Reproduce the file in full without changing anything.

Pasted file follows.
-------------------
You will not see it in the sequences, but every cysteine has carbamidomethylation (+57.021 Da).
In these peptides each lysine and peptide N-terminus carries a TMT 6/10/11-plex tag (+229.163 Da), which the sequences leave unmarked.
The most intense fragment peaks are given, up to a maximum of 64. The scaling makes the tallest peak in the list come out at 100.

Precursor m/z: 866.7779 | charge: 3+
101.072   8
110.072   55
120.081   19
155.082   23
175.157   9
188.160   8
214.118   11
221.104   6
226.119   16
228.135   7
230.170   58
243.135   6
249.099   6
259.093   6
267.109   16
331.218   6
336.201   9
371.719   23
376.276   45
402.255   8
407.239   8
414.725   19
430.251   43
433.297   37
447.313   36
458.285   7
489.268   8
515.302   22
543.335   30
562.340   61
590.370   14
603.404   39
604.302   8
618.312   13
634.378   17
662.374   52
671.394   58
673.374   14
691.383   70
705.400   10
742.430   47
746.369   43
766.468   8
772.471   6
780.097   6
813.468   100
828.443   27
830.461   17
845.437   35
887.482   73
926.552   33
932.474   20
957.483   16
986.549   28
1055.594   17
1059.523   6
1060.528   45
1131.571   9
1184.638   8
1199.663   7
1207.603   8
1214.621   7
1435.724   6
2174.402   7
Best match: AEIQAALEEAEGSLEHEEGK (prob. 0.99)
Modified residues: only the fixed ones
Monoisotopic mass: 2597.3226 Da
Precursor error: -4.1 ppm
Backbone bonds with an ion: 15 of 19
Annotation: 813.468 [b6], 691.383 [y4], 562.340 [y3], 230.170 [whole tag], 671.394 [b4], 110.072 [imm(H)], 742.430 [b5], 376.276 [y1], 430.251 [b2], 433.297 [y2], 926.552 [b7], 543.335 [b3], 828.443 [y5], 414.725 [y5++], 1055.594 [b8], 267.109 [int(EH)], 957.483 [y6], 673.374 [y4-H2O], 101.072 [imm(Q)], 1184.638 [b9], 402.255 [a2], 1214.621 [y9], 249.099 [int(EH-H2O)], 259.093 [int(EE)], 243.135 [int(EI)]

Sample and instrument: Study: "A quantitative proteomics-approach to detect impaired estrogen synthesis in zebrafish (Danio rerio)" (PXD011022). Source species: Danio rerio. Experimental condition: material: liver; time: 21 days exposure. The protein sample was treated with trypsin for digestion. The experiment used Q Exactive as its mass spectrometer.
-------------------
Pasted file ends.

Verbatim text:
You will not see it in the sequences, but every cysteine has carbamidomethylation (+57.021 Da).
In these peptides each lysine and peptide N-terminus carries a TMT 6/10/11-plex tag (+229.163 Da), which the sequences leave unmarked.
The most intense fragment peaks are given, up to a maximum of 64. The scaling makes the tallest peak in the list come out at 100.

Precursor m/z: 866.7779 | charge: 3+
101.072   8
110.072   55
120.081   19
155.082   23
175.157   9
188.160   8
214.118   11
221.104   6
226.119   16
228.135   7
230.170   58
243.135   6
249.099   6
259.093   6
267.109   16
331.218   6
336.201   9
371.719   23
376.276   45
402.255   8
407.239   8
414.725   19
430.251   43
433.297   37
447.313   36
458.285   7
489.268   8
515.302   22
543.335   30
562.340   61
590.370   14
603.404   39
604.302   8
618.312   13
634.378   17
662.374   52
671.394   58
673.374   14
691.383   70
705.400   10
742.430   47
746.369   43
766.468   8
772.471   6
780.097   6
813.468   100
828.443   27
830.461   17
845.437   35
887.482   73
926.552   33
932.474   20
957.483   16
986.549   28
1055.594   17
1059.523   6
1060.528   45
1131.571   9
1184.638   8
1199.663   7
1207.603   8
1214.621   7
1435.724   6
2174.402   7
Best match: AEIQAALEEAEGSLEHEEGK (prob. 0.99)
Modified residues: only the fixed ones
Monoisotopic mass: 2597.3226 Da
Precursor error: -4.1 ppm
Backbone bonds with an ion: 15 of 19
Annotation: 813.468 [b6], 691.383 [y4], 562.340 [y3], 230.170 [whole tag], 671.394 [b4], 110.072 [imm(H)], 742.430 [b5], 376.276 [y1], 430.251 [b2], 433.297 [y2], 926.552 [b7], 543.335 [b3], 828.443 [y5], 414.725 [y5++], 1055.594 [b8], 267.109 [int(EH)], 957.483 [y6], 673.374 [y4-H2O], 101.072 [imm(Q)], 1184.638 [b9], 402.255 [a2], 1214.621 [y9], 249.099 [int(EH-H2O)], 259.093 [int(EE)], 243.135 [int(EI)]

Sample and instrument: Study: "A quantitative proteomics-approach to detect impaired estrogen synthesis in zebrafish (Danio rerio)" (PXD011022). Source species: Danio rerio. Experimental condition: material: liver; time: 21 days exposure. The protein sample was treated with trypsin for digestion. The experiment used Q Exactive as its mass spectrometer.